Parents looking for some direction and guidance for that most important of jobs, i.e. raising children, can find the plethora of parenting books out there rather confusing. We will compare and contrast two books below, one that has become something of a parenting classic over the past 30 years and one that is recently written book on the rather controversial subject of attachment parenting.
Book on attachment parenting by Mayim Bailik, PhD
Child TV actor and neuroscientist Mayim Bailik has just published a book on parenting, Beyond the Sling: A Real-Life Guide to Raising Confident, Loving Children the Attachment Parenting Way, which is currently inviting some controversy and criticism.
Bailik advocates an instinctive approach to parenting – of doing what felt right emotionally and instinctually, rather than following a rigid parenting script. She recommends a child-led approach that draws on her scientific background as well as her personal experience as a mother of two.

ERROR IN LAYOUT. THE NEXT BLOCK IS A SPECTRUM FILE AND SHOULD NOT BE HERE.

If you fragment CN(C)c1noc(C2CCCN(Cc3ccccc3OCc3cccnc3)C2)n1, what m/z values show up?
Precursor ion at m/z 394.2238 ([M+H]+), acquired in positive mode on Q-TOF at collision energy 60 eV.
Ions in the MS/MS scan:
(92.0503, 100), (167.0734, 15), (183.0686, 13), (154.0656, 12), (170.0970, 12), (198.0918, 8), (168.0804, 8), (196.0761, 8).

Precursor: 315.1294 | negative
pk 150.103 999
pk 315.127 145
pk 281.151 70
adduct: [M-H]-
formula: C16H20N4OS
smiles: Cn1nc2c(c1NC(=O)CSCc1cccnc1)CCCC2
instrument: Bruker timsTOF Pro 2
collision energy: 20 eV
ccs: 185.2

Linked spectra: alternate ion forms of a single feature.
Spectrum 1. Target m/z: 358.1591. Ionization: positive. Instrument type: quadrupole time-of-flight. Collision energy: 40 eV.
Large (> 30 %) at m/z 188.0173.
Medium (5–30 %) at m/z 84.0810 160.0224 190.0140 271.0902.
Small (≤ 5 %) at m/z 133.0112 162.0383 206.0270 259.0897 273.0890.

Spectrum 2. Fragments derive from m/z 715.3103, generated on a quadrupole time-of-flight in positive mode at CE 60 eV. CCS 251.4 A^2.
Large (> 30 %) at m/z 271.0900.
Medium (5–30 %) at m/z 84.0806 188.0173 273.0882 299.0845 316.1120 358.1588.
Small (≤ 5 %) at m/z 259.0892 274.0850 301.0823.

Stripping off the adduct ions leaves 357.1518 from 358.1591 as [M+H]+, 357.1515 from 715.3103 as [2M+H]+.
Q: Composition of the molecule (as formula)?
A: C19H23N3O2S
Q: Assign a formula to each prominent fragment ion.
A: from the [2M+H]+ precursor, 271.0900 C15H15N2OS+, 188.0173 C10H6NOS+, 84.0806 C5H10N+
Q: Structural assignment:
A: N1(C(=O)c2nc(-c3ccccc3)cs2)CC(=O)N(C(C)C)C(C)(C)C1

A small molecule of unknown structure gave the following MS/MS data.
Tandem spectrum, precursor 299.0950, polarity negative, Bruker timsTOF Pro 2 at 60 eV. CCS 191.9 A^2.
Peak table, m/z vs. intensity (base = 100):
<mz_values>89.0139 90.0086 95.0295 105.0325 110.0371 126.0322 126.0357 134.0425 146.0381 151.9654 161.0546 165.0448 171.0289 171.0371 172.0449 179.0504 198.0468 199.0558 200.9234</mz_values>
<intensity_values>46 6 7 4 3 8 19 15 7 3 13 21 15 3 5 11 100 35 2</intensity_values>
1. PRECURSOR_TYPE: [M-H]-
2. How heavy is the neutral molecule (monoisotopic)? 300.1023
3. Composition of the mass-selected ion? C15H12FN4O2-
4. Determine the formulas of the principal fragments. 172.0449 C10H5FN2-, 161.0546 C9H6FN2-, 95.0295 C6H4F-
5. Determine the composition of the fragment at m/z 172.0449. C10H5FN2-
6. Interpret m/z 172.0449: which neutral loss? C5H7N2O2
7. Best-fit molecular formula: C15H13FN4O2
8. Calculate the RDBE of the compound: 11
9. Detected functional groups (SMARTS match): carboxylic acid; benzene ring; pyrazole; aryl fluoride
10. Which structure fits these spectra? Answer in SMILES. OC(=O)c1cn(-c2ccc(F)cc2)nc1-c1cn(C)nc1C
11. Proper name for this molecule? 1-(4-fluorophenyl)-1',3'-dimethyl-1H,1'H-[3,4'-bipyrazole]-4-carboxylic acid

Recommended controversial practices such as co-sleeping, breastfeeding on demand, baby-led weaning, diaper less potty training, wearing the baby physically close in a sling and gentle discipline form the basis of the book, which is why it has invited criticism. This style of parenting has no yelling, spanking or timeouts.
Countering the outrage expressed by agencies and experts against co-sleeping, Bailik avers that she sleeps on a low surface with no extra pillows and blankets; also the possibility of rolling over the child in sleep is negated by no alcohol or heavy medications before bedtime.
She is of the view that if children need more cuddling, hugging and more breastfeeding, then parents should give it, rather than imposing their own views on a child as regards when he or she should become independent.
Parenting classic for 3 decades
How to Talk So Kids Will Listen & Listen So Kids Will Talk is a classic book on parent-child communication by Adele Faber and Elaine Mazlish. The book is now in its 30th anniversary edition and updated with more recent insights but has long been lauded by critics and readers alike for it respectful, down to earth approach.
The aim of the book is to keep the channels of communication open between parents and children, so that parenting is less stressful and more rewarding. It tells parents how to deal with a child’s negative feelings, how to express anger without hurting the child, how to set limits but still maintain goodwill, resolve family conflicts peacefully and how to use alternative methods of punishment.
Both books undoubtedly have their merits but it depends upon the parent to decide which one has more merit!